I was of the opinion all along that Nick Griffin should be allowed to be shown on the Question Time panel because, much as I like the BBC, I don’t want them deciding what is and what isn’t fit for broadcast on the basis of taste.
As it was, those worried about Griffin’s appearance on the panel need not have worried. The BNP leader looked nervous, ill-at-ease, under-prepared and rather stupid.
What I assume was a rather nervous laugh in reference to quotes that showed him to have some rather unpleasant, decidedly racist view made him look out of his depth, frivolous or insensitive. And when he did hit his stride he came close to some of the nastiness that we know forms the basis of the BNP’s politics.
Jack Straw seemed emotional, David Dimbleby seemed barely able to look at him. But it was Bonnie Greer who punctured Griffin most effectively.
She was courteous, concise, slightly condescending and appeared slightly disappointed in Griffin, who she pointedly called ‘Nick’.
It was clever stuff and Greer scored several direct hits. Griffin didn’t seem to realise he was being set up. But I don’t think anyone really addressed the reasons behind the BNP rise to prominence.
The fact is that UK works through economic migration. If we didn’t have blacks, asians, Jews and now east Europeans coming to the country to sweep our roads, clean our toilets and fix our plumbing the country would be on its knees.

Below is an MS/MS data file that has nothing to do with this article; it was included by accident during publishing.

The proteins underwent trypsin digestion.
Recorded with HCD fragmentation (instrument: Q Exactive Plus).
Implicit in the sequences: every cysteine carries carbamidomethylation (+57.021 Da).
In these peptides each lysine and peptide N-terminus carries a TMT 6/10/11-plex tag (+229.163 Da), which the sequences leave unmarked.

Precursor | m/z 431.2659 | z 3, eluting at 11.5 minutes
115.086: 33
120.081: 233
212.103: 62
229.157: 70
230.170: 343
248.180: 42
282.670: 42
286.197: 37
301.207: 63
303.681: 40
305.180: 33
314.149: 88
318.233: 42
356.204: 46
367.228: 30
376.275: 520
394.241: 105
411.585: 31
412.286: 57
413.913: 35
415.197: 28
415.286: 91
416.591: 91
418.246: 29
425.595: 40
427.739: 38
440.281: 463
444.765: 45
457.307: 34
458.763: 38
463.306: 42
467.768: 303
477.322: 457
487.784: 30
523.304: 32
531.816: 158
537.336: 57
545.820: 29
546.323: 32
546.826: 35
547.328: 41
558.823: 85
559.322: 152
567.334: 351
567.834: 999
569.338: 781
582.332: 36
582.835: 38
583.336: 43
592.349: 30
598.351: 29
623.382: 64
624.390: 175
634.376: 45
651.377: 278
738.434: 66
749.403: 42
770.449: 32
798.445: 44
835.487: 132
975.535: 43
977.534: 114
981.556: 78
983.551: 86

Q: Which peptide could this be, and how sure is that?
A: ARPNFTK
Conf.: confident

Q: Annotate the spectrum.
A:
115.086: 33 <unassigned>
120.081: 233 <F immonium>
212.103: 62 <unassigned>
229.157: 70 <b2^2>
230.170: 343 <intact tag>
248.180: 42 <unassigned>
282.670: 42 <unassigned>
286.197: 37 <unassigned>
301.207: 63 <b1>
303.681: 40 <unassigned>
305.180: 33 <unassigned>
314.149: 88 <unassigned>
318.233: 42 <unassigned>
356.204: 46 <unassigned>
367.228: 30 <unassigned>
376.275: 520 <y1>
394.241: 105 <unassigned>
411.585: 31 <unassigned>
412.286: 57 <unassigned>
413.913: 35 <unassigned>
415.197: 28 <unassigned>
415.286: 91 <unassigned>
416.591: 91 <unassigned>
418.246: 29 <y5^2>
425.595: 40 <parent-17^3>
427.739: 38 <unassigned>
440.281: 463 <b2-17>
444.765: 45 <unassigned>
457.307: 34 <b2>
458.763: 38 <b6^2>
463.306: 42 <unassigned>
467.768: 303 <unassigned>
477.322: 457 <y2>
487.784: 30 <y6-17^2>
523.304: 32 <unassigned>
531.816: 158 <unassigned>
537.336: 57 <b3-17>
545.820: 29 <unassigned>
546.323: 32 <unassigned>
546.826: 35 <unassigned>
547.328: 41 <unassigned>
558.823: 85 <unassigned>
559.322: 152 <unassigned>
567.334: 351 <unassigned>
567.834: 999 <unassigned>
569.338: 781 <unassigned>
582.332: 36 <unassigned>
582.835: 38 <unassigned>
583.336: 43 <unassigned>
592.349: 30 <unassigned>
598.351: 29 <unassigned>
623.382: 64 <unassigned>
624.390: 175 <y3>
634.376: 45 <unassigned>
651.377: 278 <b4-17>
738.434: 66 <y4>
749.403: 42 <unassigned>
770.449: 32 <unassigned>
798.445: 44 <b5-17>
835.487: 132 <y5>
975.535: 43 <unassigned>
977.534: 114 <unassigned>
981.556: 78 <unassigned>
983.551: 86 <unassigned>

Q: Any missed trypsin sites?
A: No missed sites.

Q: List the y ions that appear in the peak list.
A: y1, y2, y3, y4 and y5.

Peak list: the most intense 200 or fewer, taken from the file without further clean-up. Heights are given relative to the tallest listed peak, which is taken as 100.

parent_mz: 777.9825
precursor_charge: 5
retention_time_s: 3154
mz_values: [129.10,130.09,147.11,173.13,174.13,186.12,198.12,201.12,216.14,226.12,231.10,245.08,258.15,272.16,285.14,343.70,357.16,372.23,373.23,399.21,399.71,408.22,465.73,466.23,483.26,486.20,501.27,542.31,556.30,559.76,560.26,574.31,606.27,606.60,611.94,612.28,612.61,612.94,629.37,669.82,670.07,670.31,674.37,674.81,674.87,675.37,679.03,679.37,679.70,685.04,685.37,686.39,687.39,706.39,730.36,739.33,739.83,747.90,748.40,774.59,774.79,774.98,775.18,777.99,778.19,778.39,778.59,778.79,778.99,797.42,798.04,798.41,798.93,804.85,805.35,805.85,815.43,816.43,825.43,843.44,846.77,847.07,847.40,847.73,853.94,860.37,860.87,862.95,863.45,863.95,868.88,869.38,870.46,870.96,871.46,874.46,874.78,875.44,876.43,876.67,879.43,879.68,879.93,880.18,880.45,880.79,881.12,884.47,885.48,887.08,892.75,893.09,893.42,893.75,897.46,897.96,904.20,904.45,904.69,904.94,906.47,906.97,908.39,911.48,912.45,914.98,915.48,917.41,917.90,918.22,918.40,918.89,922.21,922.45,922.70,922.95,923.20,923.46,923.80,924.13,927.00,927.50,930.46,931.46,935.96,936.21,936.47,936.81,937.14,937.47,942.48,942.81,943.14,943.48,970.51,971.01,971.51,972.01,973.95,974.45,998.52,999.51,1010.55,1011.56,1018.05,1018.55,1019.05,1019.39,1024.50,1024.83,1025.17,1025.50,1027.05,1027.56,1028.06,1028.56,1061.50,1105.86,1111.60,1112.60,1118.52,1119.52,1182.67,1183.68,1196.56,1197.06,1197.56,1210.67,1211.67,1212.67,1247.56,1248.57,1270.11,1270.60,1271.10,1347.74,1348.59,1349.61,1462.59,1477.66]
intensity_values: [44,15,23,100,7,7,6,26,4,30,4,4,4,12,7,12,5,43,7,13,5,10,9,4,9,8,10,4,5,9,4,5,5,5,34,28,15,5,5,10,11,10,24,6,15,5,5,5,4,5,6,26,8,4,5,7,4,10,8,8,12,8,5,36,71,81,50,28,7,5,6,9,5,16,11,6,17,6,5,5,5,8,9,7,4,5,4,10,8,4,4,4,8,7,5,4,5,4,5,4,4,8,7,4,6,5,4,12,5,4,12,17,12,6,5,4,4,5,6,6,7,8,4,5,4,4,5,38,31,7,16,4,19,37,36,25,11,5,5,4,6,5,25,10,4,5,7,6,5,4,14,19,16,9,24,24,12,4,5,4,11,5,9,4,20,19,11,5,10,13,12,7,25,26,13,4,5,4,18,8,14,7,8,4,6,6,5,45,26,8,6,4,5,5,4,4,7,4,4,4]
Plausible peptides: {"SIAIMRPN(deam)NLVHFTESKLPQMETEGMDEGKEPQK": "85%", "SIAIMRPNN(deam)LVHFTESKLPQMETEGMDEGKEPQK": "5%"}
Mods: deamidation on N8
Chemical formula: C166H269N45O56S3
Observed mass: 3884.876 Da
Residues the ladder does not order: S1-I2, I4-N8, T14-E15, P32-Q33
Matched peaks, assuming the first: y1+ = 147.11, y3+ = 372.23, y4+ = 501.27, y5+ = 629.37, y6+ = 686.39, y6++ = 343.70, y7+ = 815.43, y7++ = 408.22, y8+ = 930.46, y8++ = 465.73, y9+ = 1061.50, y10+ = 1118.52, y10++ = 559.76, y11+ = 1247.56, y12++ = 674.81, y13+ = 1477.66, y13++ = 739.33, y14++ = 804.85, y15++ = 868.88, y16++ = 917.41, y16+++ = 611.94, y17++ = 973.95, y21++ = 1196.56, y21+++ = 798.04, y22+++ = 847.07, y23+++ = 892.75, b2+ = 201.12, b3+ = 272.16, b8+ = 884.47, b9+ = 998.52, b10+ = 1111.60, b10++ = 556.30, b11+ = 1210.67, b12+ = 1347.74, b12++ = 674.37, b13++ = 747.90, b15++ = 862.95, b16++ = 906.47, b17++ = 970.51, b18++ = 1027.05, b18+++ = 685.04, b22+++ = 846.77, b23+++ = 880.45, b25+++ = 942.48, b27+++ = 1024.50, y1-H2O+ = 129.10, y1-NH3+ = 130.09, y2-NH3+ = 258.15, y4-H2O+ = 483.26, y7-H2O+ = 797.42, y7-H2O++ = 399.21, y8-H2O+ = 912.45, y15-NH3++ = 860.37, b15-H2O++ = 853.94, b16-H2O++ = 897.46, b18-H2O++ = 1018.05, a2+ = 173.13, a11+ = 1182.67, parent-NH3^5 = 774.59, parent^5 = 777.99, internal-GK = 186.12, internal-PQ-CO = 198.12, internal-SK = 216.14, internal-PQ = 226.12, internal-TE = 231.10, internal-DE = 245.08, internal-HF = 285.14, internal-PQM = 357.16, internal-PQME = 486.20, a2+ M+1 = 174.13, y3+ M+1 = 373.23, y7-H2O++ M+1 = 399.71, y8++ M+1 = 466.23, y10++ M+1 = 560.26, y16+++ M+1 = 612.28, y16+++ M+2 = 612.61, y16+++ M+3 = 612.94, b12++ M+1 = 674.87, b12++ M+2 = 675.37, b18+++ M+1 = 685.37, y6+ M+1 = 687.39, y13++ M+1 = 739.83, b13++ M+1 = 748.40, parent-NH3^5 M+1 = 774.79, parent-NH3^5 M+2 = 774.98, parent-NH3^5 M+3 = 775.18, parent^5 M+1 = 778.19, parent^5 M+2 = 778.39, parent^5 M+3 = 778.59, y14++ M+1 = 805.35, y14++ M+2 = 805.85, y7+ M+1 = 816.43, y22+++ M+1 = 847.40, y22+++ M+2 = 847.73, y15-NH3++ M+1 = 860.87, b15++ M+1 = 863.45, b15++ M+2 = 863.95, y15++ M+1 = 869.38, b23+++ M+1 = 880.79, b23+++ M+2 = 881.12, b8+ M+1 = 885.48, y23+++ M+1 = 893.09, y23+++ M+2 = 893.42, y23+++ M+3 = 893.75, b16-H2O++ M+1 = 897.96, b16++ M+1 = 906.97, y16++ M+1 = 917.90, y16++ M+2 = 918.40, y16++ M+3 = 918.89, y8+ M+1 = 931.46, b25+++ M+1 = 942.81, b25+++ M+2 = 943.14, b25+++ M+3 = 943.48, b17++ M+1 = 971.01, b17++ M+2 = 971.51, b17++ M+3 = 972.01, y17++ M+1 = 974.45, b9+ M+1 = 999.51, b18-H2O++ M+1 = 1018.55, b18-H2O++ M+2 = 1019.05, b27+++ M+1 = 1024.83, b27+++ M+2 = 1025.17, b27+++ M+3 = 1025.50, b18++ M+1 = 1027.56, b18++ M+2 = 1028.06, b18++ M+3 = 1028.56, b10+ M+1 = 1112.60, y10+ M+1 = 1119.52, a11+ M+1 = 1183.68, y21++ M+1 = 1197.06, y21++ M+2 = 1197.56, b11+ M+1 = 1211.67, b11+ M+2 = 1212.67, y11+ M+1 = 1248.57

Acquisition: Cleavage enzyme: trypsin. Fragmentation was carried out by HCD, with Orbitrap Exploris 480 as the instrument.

That’s how it works, it’s how it;s worked for decades and there’s very little that can be done about it, as all the political parties would admit if they weren’t busy electioneering.
Griffin got in a dig at the ‘political elites’ he believes oppress the white working classes at the end of the show, in which he lambasted the BBC for being ‘ultra-leftist’.
It showed how absurd a man he is, believing in his own fantasy world of indigenous persecuted whites. He showed himself up for what he was, and no amount of grandstanding could change it. Dimbelby asked if Question Time had been an early Christmas Present for the BNP.
I watched the show in my local cricket club. Question Time would rarely be on the television in the club under different circumstances, yet everyone was rapt.
I think everyone realised the gravity of the situation – a racist political party was threatening to break through into the mainstream. But as the night wore on and Griffin proved inept and vaguely comical, people drifted away.
Dragged into the light, Griffin had wilted. He was not the bogeyman everyone expected, but a small-minded racist man utterly out of his depth and skewered not by the politicians on the panel but by the gentle but pointed mocking of Bonnie Greer.
At the end of the show the audience was noticeably mocking Griffin. He had become a joke. Griffin’s appearance on Question Time had not been a present for the BNP, it had been a poisoned chalice.